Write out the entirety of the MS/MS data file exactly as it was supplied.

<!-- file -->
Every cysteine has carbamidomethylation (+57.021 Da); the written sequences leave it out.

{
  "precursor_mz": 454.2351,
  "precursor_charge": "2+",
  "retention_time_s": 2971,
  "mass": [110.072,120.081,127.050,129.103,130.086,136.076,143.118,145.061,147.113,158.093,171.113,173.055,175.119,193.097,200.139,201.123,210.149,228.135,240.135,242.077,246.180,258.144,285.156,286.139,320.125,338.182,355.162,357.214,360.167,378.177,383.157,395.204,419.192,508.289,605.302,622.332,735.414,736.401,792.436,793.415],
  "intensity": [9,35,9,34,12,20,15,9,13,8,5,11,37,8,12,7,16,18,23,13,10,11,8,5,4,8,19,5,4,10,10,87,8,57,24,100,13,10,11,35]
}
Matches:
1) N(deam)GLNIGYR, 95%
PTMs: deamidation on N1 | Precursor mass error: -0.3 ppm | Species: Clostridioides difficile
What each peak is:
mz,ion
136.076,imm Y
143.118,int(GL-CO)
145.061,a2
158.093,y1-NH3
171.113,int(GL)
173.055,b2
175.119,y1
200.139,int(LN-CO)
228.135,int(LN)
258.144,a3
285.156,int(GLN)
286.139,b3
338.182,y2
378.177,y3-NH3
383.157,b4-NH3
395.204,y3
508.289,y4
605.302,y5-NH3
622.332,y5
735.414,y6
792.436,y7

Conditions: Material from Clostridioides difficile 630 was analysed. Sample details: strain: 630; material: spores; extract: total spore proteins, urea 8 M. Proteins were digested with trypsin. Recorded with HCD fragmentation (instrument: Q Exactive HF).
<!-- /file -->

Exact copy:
Every cysteine has carbamidomethylation (+57.021 Da); the written sequences leave it out.

{
  "precursor_mz": 454.2351,
  "precursor_charge": "2+",
  "retention_time_s": 2971,
  "mass": [110.072,120.081,127.050,129.103,130.086,136.076,143.118,145.061,147.113,158.093,171.113,173.055,175.119,193.097,200.139,201.123,210.149,228.135,240.135,242.077,246.180,258.144,285.156,286.139,320.125,338.182,355.162,357.214,360.167,378.177,383.157,395.204,419.192,508.289,605.302,622.332,735.414,736.401,792.436,793.415],
  "intensity": [9,35,9,34,12,20,15,9,13,8,5,11,37,8,12,7,16,18,23,13,10,11,8,5,4,8,19,5,4,10,10,87,8,57,24,100,13,10,11,35]
}
Matches:
1) N(deam)GLNIGYR, 95%
PTMs: deamidation on N1 | Precursor mass error: -0.3 ppm | Species: Clostridioides difficile
What each peak is:
mz,ion
136.076,imm Y
143.118,int(GL-CO)
145.061,a2
158.093,y1-NH3
171.113,int(GL)
173.055,b2
175.119,y1
200.139,int(LN-CO)
228.135,int(LN)
258.144,a3
285.156,int(GLN)
286.139,b3
338.182,y2
378.177,y3-NH3
383.157,b4-NH3
395.204,y3
508.289,y4
605.302,y5-NH3
622.332,y5
735.414,y6
792.436,y7

Conditions: Material from Clostridioides difficile 630 was analysed. Sample details: strain: 630; material: spores; extract: total spore proteins, urea 8 M. Proteins were digested with trypsin. Recorded with HCD fragmentation (instrument: Q Exactive HF).